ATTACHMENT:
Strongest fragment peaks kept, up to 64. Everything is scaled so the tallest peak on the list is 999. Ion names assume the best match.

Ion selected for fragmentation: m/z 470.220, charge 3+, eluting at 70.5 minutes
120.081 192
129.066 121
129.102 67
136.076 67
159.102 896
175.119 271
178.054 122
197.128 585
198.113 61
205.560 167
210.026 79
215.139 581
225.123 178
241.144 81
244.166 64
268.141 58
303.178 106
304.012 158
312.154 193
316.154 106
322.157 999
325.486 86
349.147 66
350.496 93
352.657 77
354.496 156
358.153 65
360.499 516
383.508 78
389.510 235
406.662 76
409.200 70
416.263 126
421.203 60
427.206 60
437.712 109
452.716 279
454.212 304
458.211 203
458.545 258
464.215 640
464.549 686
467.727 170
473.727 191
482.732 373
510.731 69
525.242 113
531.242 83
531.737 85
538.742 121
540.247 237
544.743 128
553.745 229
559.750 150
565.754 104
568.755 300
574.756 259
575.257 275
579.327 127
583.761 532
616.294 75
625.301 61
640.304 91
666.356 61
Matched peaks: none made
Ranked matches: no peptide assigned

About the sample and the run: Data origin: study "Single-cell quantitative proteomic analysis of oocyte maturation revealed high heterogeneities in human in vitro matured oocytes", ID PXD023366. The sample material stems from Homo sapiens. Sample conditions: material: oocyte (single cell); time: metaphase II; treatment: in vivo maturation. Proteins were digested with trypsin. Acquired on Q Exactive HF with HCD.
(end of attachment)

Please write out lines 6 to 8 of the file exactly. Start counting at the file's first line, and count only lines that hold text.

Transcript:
136.076 67
159.102 896
175.119 271